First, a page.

Fishermen operating off the Atlantic shoreline in Akwa Ibom State in southern Nigeria, near Mobil Producing Nigeria’s (MPN) Qua Iboe oil field operated have raised an alarm over the safety and health implication of oil-contaminated fish in the area. MPN, a subsidiary of U.S. oil firm, ExxonMobil, in a statement signed by its Executive Director, Mrs Gloria Essien-Danner, on May 1 confirmed leakage of a pipeline at one of the company's offshore platforms, bringing to mind the situation in the Gulf of Mexico, where British Petroleum is struggling to contain oil that is gushing into the sea from a damaged well.

The leakage in the Qua Iboe oil field discharged crude into the Atlantic Ocean contaminating the waters and coastal settlements in the predominantly fishing communities along Akwa Ibom and Cross River.

Checks by Sahara Reporters revealed that the fishermen have reportedly been hauling in fish killed in the ExxonMobil’s oil spill in a location about 20 kilometers from the shoreline and supplying the bad fish to unsuspecting members of the public.

Rev. Samuel Ayadi, Akwa Ibom State Chapter Chairman of Artisan Fishermen Association of Nigeria (ARFAN) however dissociates his members from the practice and urged the government to prevail on the oil company to show respect to existing environmental and health legislation.

“We have been suffering for many years in the hands of Mobil Producing Nigeria due to their frequent oil spills; anytime we encounter oil spills we advise our members to stay away from the high seas to avoid catching contaminated fish which we all know is poisonous.

“In our fishing group we are about 6,000 registered fishermen who are our members we have many more fishermen who are not our members and are beyond our control, so when you give a directive they are not bound by it and you cannot sanction such people.

“The implication is that these fishermen who are desperate now go to sea and feed the public with poisonous fish, we are aware of this development but we cannot do anything because Mobil has refused to pay compensation for the losses incurred by fishermen.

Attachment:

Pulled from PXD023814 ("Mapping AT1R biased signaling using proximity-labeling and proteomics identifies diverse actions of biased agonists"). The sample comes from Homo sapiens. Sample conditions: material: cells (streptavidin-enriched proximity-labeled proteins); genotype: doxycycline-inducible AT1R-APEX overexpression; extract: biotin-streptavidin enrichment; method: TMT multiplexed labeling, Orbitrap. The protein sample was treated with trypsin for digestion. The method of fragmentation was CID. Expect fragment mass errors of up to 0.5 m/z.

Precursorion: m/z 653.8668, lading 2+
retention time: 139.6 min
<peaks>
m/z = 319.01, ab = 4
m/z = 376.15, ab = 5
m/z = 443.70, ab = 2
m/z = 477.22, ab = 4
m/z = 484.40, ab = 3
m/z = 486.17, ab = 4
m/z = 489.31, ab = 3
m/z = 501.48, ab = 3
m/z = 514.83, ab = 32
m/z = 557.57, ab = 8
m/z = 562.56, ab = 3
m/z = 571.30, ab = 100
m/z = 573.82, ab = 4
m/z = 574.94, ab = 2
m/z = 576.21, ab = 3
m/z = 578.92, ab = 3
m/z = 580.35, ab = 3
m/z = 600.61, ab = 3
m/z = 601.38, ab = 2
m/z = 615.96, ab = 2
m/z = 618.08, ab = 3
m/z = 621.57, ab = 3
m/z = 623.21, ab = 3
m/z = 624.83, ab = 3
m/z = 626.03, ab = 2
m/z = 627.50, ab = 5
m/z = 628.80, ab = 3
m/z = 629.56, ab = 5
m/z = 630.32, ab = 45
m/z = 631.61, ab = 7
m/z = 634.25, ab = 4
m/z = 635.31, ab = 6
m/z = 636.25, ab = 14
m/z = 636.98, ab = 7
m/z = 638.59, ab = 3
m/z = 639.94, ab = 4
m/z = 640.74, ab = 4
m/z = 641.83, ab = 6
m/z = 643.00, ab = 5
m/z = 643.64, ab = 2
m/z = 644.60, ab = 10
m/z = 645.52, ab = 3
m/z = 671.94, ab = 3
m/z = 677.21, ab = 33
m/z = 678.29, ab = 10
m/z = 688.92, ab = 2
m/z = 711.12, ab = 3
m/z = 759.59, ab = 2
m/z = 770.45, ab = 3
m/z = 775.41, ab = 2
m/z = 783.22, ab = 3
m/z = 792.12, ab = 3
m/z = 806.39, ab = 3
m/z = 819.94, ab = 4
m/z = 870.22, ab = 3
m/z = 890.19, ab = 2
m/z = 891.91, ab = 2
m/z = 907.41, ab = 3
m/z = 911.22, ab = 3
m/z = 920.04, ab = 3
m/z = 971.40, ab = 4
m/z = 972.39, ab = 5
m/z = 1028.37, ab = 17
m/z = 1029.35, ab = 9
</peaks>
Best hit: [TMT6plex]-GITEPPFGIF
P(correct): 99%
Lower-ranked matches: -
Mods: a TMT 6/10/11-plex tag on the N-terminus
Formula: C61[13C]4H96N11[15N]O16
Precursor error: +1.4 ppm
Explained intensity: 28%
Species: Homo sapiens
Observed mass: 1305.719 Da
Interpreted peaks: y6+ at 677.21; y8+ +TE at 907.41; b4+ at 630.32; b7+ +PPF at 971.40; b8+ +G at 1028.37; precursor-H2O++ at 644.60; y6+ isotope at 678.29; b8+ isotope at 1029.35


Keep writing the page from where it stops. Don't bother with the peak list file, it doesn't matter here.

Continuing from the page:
“It is a paradox that the current oil spill in the Mexican Gulf is attracting so much outcry from the American public and leadership but an American oil company is doing worse damage and poisoning the lives of hundreds of millions of Nigerians who depend on fish as the cheapest source of protein and nobody is talking about it,” Ayadi said.

 He also said that ExxonMobil was in the habit of using dangerous chemical dispersants which is scientifically proved to be toxic to human and aquatic life to clean up oil spills whenever it occurs.
He noted that dispersants were even more dangerous than crude oil because it breaks down the crude oil and sinks it to the sea bed where it kills fish eggs and fingerlings thereby wiping out generations of fish stock and other sea food and marine creatures that make up the food chain.

Ayadi argued that ExxonMobil was committing worse pollution in Nigeria than the oil spill in the Gulf of Mexico which he described as ‘a child’s play’ compared to what Nigerians have been suffering in silence.

“Americans are crying out because they have been exposed to pollution from a single oil spill incident in a long time but here it is a frequent thing and rather than pay us compensation they use the military to intimidate fishermen because the federal government is their joint venture partner,” he said. 

“If you look at the plight of fishermen here, we toil throughout the night with little or no catch because the oil spills kill fishes and force them to migrate to deep sea where we cannot get to, and  we have no other occupation outside fishing, the oil business has forced us out of our traditional occupation because Mobil does not care for environment in Nigeria,”

Speaking to Saharareporters, Joseph Inyang, a fisherman, said, “We challenge them to maintain the same environmental standards that they maintain in their home countries here in Nigeria because we are now living in a globalized world.”

It will be recalled that coastal communities near the Qua Iboe Oil Export Terminal operated by MPN in Ibeno, southern Akwa Ibom experienced spill incidents on Dec. 4, 2009; March 24, 2010; and May 1, 2010.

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